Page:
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The best local way to feel the privileged musical life of the aristocracy of Mozart’s and Beethoven’s times is to attend a concert in the Weymouth Center for the Arts and Humanities [http://www.weymouthcenter.org]. The concerts are a perk of membership whose dues help maintain the former house of N.C. historical novelist James Boyd and his wife Katherine Lamont Boyd. The lovingly preserved house is surrounded by gorgeous gardens sustained by volunteers. Mrs. Boyd, whose portrait dominates the back of what she called “a parlor or living room” but looks like a Georgian dinning room or small ballroom. It seats 100 but a few chairs can be squeezed in for non-subscribers.
The final of six chamber concerts of the 2012-13 season at the Weymouth Center featured Duke University’s treasured Ciompi String Quartet along with guest artist Joseph Robinson. He was Principal Oboe of the New York Philharmonic for 27 years (1978 - 2005) and is one of the last students of the legendary oboist Marcel Tabuteau. The quartet members are first violinist Eric Pritchard, second violinist Hsaio-mei Ku, violist Jonathan Bagg, and cellist Fred Raimi.
Cellists owe a great deal to the patronage of Friedrich Wilhelm II, King of Prussia. In the case of the last three string quartets of Wolfgang Amadeus Mozart, the so-called “Prussian Quartets” the king still owes the composer. Quartets nos. 21-23, (K. 575, K. 589, K. 590) were commissioned by the King but Mozart was never paid and had to pay for their issuance himself. The Ciompi Quartet chose Quartet in D, K. 575 to open their concert. Raimi introduced the piece, calling it “concertante” featuring each instrument as soloist in turn with much less “contrapuntal” scoring. Like the other two in the set, K. 575 has a sweetener for the King in the form of prominent, singing lines for the Royal’s instrument, the cello. The Ciompi played the quartet’s four movements with fine style and balance with glowing, warm tone in their solos. The intimate hall’s wonderful acoustics brought a strong element of physicality lost in larger venues. Raimi’s cello and Bagg’s viola sounded especially rich. Early on Prichard’s ff passages sounded a little harsh, not unexpected since he was playing a hastily borrowed violin on which he had little time to warm up. He soon blended as well as usual with Ku’s fine sound.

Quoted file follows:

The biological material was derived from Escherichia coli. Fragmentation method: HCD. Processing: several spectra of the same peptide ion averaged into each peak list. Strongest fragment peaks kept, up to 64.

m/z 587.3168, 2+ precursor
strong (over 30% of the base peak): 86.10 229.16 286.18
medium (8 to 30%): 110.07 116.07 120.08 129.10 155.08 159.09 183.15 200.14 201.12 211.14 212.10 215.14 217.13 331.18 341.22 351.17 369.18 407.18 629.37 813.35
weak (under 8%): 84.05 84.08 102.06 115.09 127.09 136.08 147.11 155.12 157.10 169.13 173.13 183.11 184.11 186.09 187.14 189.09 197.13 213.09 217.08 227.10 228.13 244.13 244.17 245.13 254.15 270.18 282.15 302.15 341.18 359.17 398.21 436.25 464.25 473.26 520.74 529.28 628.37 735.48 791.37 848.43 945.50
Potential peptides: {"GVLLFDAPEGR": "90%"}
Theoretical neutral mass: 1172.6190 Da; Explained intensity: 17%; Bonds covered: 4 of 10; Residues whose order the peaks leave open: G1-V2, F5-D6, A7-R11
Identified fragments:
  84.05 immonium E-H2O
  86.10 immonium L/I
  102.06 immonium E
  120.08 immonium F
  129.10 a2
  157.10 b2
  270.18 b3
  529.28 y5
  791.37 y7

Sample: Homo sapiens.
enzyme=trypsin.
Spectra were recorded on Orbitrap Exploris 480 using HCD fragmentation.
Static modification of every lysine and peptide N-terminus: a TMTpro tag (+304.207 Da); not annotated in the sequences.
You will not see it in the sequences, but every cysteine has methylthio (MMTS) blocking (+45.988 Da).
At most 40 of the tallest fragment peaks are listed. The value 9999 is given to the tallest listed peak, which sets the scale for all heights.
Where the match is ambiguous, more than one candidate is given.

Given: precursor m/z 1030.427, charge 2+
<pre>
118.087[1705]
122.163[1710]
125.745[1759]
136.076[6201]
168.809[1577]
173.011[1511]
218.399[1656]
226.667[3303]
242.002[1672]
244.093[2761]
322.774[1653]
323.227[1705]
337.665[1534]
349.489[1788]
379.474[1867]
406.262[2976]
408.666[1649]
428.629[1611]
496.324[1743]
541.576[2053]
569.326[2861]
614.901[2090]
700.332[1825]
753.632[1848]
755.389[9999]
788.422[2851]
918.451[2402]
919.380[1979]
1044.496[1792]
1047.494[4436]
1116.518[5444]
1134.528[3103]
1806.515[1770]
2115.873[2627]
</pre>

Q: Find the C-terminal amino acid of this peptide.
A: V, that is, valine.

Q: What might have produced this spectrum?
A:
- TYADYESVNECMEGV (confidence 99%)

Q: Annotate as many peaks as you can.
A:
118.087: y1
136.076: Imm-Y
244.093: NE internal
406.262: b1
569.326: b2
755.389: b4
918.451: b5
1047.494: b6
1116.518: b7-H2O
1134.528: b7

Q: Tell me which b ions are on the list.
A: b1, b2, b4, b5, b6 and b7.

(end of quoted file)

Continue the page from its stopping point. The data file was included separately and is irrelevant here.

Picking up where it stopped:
Raimi said the second selection, I ain’t broke, but I’m badly bent (Fantasies on well-known fiddle tunes) (2009), was an outgrowth of the quartet’s stint with a class on composing for string quartet at Duke. The musicians so liked the piece by David Kirkland Garner (b. 1982) that they asked him to expand it to its current setting of seven blue grass tunes. Tunes are often given a “modern” twist and it is interesting to hear the musicians conjuring up the sometimes “whiney” or sour sound of Appalachian fiddlers. The well-known No. 4 “Shady Grove” found the string players evoking the unique sound of the banjo! The mix of “country sounds” and avant guarde techniques was interesting. The variety of bowing and pizzicato techniques and sounds was amazing.
The oboe is seldom heard in chamber music concerts outside of music festivals. It was a real treat to hear the Quintet for Oboe and Strings (1922) by Arnold Bax (1883-1953). It is in three movements. The long, sinuous oboe melody which opens the first movement reminded me of the exotic “Eastern” music such as the orientalism found in Rimsky-Korsakov’s Scheherazade or the Polovtsian Scene from Borodin’s Prince Igor. The very slow middle movement features a melancholy theme. The finale features three rollicking folk-song-based melodies evoking a hearty British atmosphere. The Ciompi musicians marvelously supported Robinson’s extensive solos which were spun out seamlessly with consummate breath control and a refined sense of color and tone.
Strong performances of Beethoven have been common since the ensemble’s early days under its 1965 founder violinist Giorgio Ciompi. Under his first successor, Bruce Berg, the quartet performed the entire cycle over a three year period. The current configuration continues the tradition of interpretative depth and instrumental skill. There was nothing routine about the Ciompi Quartet’s playing of the Quartet in C, Op. 59/3. This work is the last of three quartets commissioned by prince Andrey Razumovsky, at the time the Russian ambassador to Vienna. Balance and phrasing were superb and the give-and-take between the players swept up the listeners.
Musicians and music lovers were treated to splendid wine, cakes, and hors d’oeuves after the concert.